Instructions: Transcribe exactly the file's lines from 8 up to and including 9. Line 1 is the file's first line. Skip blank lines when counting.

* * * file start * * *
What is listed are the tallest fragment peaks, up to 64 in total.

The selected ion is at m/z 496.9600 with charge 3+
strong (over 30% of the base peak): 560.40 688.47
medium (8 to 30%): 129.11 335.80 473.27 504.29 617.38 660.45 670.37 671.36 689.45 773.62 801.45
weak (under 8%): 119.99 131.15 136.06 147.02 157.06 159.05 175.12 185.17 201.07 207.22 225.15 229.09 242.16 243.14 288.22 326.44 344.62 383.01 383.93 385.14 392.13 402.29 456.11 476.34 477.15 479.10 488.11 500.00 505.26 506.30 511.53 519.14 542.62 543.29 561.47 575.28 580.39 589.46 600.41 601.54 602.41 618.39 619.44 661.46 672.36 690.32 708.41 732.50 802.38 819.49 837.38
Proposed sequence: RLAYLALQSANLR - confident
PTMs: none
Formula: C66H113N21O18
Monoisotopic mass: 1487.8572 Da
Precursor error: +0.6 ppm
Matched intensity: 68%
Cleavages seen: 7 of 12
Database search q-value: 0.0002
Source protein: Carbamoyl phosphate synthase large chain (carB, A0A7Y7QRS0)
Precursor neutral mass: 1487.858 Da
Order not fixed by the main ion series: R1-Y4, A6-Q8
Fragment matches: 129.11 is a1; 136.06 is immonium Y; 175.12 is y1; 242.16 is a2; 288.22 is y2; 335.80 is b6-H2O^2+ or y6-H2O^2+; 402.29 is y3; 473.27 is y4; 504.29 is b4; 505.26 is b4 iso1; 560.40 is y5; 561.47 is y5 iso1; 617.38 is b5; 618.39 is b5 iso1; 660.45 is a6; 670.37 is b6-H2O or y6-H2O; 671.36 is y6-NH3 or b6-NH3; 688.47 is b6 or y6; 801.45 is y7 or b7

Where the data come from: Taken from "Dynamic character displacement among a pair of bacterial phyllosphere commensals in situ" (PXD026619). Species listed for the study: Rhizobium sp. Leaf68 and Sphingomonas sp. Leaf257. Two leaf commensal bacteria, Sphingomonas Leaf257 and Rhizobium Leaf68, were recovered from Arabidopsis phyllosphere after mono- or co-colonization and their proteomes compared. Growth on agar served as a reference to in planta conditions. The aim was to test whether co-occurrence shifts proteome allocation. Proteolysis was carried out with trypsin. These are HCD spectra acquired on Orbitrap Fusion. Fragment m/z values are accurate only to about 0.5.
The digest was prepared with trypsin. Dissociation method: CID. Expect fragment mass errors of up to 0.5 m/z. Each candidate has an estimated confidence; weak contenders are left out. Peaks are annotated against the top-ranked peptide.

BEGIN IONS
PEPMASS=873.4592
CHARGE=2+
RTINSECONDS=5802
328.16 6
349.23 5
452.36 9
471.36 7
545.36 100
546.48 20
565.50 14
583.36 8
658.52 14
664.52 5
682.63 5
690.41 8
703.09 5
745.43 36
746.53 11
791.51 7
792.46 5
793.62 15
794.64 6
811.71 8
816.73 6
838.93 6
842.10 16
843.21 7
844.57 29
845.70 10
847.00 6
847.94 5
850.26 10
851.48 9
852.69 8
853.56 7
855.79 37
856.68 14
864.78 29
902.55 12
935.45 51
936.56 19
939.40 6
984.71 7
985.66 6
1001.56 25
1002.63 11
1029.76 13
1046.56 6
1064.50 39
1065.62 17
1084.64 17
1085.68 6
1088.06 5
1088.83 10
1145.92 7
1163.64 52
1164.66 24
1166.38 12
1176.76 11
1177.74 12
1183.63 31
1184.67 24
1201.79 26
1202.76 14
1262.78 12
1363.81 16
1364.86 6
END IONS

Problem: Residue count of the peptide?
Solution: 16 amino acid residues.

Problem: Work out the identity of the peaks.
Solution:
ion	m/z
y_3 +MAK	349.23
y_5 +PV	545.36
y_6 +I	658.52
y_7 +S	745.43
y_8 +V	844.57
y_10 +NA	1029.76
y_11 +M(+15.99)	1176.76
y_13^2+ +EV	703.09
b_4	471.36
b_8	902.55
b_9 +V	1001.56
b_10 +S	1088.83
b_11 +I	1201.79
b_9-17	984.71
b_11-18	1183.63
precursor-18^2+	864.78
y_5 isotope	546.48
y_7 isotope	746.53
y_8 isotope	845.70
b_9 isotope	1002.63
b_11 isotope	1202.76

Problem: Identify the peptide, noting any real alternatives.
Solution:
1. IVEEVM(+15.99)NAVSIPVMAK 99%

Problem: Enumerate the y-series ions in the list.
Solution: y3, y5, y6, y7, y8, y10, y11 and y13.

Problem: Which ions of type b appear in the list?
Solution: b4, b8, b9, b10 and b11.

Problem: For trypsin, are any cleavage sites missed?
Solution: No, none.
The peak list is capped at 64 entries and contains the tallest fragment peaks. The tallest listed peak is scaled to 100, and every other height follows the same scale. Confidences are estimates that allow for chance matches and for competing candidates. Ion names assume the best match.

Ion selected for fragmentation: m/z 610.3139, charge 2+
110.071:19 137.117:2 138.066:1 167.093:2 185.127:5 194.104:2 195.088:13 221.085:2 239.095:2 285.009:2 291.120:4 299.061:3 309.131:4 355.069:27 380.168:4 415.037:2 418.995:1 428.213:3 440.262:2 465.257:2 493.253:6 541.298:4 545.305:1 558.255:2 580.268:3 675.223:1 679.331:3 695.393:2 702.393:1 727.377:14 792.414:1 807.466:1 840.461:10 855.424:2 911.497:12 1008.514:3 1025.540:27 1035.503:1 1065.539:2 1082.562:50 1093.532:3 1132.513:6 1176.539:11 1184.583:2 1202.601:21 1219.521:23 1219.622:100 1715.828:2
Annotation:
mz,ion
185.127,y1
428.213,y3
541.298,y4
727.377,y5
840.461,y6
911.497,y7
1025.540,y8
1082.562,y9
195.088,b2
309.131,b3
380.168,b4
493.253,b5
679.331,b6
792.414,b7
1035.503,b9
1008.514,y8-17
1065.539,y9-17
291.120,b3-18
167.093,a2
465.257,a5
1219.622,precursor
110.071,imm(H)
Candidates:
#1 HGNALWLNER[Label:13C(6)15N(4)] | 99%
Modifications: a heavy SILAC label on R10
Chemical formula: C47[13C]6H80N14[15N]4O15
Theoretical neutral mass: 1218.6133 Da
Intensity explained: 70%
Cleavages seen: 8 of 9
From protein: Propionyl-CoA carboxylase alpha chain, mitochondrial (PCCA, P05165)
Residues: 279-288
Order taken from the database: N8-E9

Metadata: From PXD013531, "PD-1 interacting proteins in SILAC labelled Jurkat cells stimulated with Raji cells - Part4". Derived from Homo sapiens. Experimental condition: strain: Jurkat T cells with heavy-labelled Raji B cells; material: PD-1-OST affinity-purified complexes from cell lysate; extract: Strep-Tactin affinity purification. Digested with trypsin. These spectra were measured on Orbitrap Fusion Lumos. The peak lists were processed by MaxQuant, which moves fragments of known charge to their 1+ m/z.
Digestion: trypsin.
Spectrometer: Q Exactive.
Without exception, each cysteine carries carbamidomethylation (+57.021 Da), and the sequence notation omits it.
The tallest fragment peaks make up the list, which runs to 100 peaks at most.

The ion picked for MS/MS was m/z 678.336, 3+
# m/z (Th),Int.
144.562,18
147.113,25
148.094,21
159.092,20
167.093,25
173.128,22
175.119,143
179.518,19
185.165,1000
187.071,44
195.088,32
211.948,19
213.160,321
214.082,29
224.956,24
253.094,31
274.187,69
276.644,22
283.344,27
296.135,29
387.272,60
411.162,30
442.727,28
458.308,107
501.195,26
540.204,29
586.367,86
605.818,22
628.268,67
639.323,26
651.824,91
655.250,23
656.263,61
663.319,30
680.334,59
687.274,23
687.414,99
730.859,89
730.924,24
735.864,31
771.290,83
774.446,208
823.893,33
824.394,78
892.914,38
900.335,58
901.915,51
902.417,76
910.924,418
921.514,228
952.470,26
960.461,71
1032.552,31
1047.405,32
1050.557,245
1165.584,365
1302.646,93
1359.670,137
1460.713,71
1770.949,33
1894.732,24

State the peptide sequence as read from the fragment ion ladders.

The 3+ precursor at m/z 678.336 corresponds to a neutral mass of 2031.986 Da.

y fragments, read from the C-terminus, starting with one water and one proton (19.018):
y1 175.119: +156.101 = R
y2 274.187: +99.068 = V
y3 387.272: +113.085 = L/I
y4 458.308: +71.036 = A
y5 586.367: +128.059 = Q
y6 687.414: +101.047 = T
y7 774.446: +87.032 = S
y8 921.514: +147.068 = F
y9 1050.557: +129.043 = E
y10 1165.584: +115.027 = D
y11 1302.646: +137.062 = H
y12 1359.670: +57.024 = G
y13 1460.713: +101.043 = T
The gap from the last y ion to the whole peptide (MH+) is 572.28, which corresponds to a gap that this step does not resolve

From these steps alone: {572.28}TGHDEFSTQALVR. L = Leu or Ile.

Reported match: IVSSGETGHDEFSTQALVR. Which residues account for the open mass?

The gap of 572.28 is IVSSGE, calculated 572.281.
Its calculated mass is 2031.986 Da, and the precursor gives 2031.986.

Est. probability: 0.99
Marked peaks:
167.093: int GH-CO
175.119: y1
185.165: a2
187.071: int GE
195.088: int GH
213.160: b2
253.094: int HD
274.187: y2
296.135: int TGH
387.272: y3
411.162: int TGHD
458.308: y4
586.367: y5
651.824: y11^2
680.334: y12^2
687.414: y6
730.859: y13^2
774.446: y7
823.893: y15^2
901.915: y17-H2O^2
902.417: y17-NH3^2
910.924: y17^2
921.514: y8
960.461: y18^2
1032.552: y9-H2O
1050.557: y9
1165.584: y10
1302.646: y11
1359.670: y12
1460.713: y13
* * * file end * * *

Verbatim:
Formula: C66H113N21O18
Monoisotopic mass: 1487.8572 Da